Striking solo? As new strikes loom, the picketers plead their case for student support

By and

Last term saw three days of strikes in Durham, and with issues unresolved, lecturers look set to walk out again, perhaps for weeks, later this term.

Durham students who started in 2019 on a three-year course are already graduating with no term undisrupted by strikes or online learning. But those on the picket lines tell Palatinate that the cause is worth it, and that student support is central to it.

Most agree that there is a lack of understanding and awareness of staff concerns amongst students.

On his personal motivations for striking, Branch President Sol Gamsu explained: “I stand to lose about £9-10k from my pension due to the changes being proposed. I’m going to go from a guaranteed defined benefit pension of about £23k to something closer to £12k.”

Gamsu said that Durham University’s recent position has been to “toe the national line”, which is pushing for the changes to pension schemes. This is in contrast to the official stance in 2018, when the University publicly stated that it did not agree with the national proposals for pension cuts. He said it was “extremely disappointing” that the University has not made a similar statement this year.

Gamsu was keen to highlight the importance of the other major strike motivators, dubbed the ‘Four Fights’: “casualisation, excessive workloads, below inflation pay increases, and ethnic and gender pay gaps”.

He said that workloads have “massively increased” during the pandemic, claiming that there are UCU members in Colleges who “literally worked around the clock” to keep facilities open and running for students.

“The issue of workload is such a massive, unrecognised issue, because the University relies on so much exploitative labour- both free work done beyond people’s contracted hours, and casual work.”

PhD students in particular “frequently suffer a delay in getting their contracts”.

Gamsu also claimed that the University has been “cutting costs”, explaining that “reviews of college operations” have been conducted, with the aim of cutting staff numbers, referring to the cancellation of college dining formals and balls across the University this Michaelmas term.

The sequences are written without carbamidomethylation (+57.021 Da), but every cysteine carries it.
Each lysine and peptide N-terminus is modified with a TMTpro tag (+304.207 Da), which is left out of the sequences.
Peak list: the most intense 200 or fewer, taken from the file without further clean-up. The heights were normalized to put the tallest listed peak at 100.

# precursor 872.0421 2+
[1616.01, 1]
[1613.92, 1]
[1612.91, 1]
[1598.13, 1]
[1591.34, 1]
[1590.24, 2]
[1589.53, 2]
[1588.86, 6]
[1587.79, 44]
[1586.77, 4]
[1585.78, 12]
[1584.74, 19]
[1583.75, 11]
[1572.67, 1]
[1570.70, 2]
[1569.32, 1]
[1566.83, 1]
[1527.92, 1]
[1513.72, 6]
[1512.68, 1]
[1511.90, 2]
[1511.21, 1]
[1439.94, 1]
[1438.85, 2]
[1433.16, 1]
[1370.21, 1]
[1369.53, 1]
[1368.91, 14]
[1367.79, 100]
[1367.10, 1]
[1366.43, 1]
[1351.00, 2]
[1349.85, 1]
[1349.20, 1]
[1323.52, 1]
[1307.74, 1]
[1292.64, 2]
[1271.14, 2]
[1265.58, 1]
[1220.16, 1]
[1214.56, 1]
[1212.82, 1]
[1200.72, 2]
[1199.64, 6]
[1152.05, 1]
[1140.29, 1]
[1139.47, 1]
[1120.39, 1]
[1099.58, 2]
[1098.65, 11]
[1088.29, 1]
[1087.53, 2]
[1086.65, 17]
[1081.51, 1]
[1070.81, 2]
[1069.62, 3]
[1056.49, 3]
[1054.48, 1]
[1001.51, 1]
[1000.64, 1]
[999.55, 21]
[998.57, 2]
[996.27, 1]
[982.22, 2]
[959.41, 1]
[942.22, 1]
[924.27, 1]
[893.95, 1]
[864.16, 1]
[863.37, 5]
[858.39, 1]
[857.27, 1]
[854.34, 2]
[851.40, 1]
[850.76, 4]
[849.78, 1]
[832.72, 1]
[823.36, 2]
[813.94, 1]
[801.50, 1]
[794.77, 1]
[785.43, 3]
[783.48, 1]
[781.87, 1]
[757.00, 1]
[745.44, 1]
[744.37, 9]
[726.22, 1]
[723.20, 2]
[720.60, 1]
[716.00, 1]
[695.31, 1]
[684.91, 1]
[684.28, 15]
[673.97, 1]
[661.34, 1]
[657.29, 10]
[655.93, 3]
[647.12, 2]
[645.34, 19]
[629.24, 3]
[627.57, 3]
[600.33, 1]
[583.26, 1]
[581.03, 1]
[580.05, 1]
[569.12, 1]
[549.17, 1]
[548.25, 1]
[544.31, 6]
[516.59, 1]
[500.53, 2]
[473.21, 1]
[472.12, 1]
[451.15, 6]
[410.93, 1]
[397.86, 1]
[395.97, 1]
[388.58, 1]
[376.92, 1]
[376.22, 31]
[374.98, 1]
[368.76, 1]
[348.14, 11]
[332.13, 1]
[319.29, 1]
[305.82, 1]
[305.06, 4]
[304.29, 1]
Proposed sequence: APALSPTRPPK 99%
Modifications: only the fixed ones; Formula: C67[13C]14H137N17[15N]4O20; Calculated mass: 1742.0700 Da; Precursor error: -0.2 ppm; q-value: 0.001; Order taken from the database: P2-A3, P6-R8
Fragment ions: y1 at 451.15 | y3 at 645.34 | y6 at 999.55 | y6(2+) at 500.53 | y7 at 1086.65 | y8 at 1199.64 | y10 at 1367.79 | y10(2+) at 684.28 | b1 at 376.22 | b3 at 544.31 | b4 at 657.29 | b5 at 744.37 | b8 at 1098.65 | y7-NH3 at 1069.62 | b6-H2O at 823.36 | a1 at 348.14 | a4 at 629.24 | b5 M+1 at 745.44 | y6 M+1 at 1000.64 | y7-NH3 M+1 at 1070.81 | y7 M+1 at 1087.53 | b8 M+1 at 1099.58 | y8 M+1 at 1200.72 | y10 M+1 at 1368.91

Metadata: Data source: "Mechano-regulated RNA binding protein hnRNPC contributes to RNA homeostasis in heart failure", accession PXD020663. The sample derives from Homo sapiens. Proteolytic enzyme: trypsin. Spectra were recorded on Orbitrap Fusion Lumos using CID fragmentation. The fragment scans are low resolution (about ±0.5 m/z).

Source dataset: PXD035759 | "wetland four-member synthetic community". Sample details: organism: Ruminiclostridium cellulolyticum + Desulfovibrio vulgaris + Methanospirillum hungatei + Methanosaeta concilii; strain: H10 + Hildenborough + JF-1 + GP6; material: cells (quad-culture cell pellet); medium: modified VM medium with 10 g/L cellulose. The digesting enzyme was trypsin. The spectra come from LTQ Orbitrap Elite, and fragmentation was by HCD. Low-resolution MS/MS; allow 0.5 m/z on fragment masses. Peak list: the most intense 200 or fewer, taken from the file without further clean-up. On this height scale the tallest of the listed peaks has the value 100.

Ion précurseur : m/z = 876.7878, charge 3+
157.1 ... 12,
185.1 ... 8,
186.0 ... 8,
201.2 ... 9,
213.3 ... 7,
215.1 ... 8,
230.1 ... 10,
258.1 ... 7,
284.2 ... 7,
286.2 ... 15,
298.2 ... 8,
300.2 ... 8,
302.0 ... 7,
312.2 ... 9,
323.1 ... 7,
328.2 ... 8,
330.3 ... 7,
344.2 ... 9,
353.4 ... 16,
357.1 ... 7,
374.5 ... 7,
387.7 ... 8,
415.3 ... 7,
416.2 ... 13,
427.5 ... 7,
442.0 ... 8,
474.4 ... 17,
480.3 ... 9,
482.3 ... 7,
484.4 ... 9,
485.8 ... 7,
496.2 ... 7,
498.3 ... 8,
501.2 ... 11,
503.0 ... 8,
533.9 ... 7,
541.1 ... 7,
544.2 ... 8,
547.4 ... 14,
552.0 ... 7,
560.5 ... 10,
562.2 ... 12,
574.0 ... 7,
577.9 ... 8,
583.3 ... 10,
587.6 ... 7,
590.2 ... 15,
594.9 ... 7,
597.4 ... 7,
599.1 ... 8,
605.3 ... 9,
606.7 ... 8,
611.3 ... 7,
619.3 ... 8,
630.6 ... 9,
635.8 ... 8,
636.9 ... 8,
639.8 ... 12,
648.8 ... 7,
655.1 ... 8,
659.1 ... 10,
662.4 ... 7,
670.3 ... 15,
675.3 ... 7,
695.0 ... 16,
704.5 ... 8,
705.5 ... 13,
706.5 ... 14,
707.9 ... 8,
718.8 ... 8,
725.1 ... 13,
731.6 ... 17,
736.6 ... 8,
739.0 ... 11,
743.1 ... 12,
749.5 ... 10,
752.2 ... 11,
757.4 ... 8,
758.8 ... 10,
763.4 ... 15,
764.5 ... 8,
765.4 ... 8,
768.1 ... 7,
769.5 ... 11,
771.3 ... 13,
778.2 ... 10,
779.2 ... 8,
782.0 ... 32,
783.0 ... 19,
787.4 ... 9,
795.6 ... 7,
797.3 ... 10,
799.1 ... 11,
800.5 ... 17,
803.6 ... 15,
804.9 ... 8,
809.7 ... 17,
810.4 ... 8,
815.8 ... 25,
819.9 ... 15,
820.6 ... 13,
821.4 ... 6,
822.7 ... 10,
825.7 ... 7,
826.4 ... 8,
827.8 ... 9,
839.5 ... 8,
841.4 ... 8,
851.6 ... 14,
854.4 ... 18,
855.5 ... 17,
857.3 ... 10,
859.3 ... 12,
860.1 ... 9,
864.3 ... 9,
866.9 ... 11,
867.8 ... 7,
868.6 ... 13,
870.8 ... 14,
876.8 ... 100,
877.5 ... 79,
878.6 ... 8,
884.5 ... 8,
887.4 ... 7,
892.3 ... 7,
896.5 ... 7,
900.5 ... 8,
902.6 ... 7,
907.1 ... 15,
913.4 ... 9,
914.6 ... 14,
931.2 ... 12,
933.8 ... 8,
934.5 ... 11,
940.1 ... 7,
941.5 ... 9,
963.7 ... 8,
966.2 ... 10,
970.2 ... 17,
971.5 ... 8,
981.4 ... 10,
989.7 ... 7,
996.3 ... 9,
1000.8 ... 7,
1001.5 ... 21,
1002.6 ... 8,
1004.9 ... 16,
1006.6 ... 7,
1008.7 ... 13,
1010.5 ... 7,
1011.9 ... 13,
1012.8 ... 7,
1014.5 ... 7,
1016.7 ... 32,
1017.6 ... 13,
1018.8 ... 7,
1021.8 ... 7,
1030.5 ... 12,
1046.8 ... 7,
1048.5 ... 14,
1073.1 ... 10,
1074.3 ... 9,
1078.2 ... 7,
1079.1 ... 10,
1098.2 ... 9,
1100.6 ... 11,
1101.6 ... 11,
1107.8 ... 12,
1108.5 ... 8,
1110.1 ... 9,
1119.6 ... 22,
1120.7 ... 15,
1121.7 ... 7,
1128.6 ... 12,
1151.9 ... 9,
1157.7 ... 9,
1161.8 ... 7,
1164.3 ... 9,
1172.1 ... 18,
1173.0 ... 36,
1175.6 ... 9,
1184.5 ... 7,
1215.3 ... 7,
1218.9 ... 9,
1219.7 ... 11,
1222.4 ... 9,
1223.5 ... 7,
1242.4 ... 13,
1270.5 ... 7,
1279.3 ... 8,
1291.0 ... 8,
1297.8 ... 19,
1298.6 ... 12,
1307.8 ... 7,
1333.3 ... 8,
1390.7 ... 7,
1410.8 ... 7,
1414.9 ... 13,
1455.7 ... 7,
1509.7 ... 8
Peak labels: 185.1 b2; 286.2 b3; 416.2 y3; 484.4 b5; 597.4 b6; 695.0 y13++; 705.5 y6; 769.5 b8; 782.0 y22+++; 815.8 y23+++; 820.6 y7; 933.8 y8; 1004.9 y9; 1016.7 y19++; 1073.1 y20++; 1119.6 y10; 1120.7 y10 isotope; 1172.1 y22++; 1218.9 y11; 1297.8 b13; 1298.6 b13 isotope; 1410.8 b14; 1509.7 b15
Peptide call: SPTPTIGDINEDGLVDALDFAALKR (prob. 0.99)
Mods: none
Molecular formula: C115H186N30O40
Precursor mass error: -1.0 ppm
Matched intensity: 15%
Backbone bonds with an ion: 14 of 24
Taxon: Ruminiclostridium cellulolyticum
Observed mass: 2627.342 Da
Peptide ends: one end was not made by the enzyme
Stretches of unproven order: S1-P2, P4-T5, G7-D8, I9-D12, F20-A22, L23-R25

“The drive to cut costs has effects on staff, and it has effects on students. It has effects on workloads and the student experience.” Gamsu praised the “fantastic support from the Student Union”, and remarked that there had also been support from some JCR Presidents.

But for Gamsu, students don’t always seem to understand the reasons behind the strikes. He teaches in the Sociology department, and says that, following a lecture on the marketisation of higher education and its effects on staff, one student remarked to him in a seminar that “I’ve never really thought about lecturers as people.”

Support from students at the picket lines and solidarity events was limited. The number of students attending picket lines remained relatively small, with around 30 Durham UCU members and students attending some pickets.

Last term, a Durham Polling poll indicated that a small majority of students do not support the decision to strike, but nearly two thirds thought the reasons for striking were valid.

One student remarked, “I’ve never really thought about lecturers as people”

Declan Merrington, Postgraduate Academic Officer at Durham SU, blamed the apparent lack of student attendance on the early mornings and poor weather on strike days, saying that he “found it hard to get out of bed as an undergraduate”.

But an SU solidarity event held by Durham SU saw very few attendees despite a much later start. The SU Assembly overwhelmingly voted to support striking staff. Merrington explained that strikes cannot be stopped by the SU, but a resolution may be reached quicker if students show support for striking staff.

When asked what message they would give to their peers to encourage active support for the next round of strike action, students on the picket line emphasised that staff working conditions were studwent learning conditions, and that the sooner a resolution is reached, the sooner strikes will end.

He stressed that the disruption caused by strikes is “not because staff are being unreasonable” but because “management are a highly paid, insulated, and intransigent elite group, who essentially run the University in ways that are not generous, and in certain aspects not humane.”

A spokesperson told Palatinate that Durham University has limited influence over changes to the pension scheme as it is national, but that it believes it is “a very good pension relative to other schemes” and said it is “currently paying more into the USS pension scheme than ever before”.

The University also said it has developed a comprehensive Health and Wellbeing Strategy, and that academic departments track and manage the workload of staff, welcoming collaboration with UCU members to review existing strategy. The University claims it has “limited the use of casual contracts” and that “all roles are aligned to the University pay scales at the appropriate grade.”

It continued: “There is transparency over the calculation of workload and payments, along with the expectations of roles. We continue to work alongside our recognised trade unions in this area.”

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